For optimum financial performance, effective cashflow forecasting is essential. Whether you run your own business, or work within a financial role, you need to have an understanding of how cashflow works, and how to manage it.
The importance of cashflow
Cashflow is the essence of an organisation. Without it, your business cannot pay its debts, its suppliers, or its employees, which will eventually result in insolvency.
Effective cashflow forecasting and management is all about ensuring you balance outgoing and incoming funds in a way that makes the cash required available at the right times, allowing you to perform at your best.
You need to create and update your cashflow forecast using software that allows you to organise and sort the data properly. Microsoft Excel is a popular choice, as it allows you to use formulas that automatically update totals, so that you’ve always got an accurate overview of your cashflow status.
In your cashflow forecasting template, you can update best and worst case scenarios quickly and easily, so that you are prepared for the various possible outcomes. You’ll be able to see a summary of the lowest potential revenues and highest potential costs, and vice versa, for each month.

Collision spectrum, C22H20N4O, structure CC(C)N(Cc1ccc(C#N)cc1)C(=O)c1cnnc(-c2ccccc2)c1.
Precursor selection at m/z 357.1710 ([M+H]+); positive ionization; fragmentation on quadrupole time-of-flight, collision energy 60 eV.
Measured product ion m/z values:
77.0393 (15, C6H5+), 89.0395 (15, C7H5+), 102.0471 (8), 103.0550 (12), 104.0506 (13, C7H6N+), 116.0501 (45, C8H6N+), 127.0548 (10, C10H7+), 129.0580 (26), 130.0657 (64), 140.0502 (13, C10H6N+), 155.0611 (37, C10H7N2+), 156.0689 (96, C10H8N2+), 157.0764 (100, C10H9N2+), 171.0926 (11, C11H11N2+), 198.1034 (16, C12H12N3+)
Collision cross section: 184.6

Effective cash flow management involves planning far in advance, so that you can predict future outcomes. This means looking at sales forecasts, impending bills, employee salaries, and other factors that impact cash flow, and using them to anticipate the financial state of the business in the coming months.
It is important to keep your cash flow forecast up-to-date, so that you always have the latest picture. You can then make suggestions and plans based on that picture, preparing reactions to what-if scenarios such as the impact of increasing staff numbers, of making fewer sales during a particular month.
Barriers to maintaining cashflow
Along the way, you are likely to face obstacles like limited cashflow, and these require prudent solutions that make the cash required available again as soon as possible. Effective solutions often include better resource management, and diplomatic negotiation with suppliers. Being aware of these issues sooner makes them easier to resolve.
To help you get to grips with cash flow forecasting and management, there’s a webinar on the 22nd July that will guide you through the specifics steps involved in the process. If you can’t attend this date, you can request to be sent a video recording of the webinar. Sign up and find out more here.
This article was syndicated from Business 2 Community: On Cashflow Forecasting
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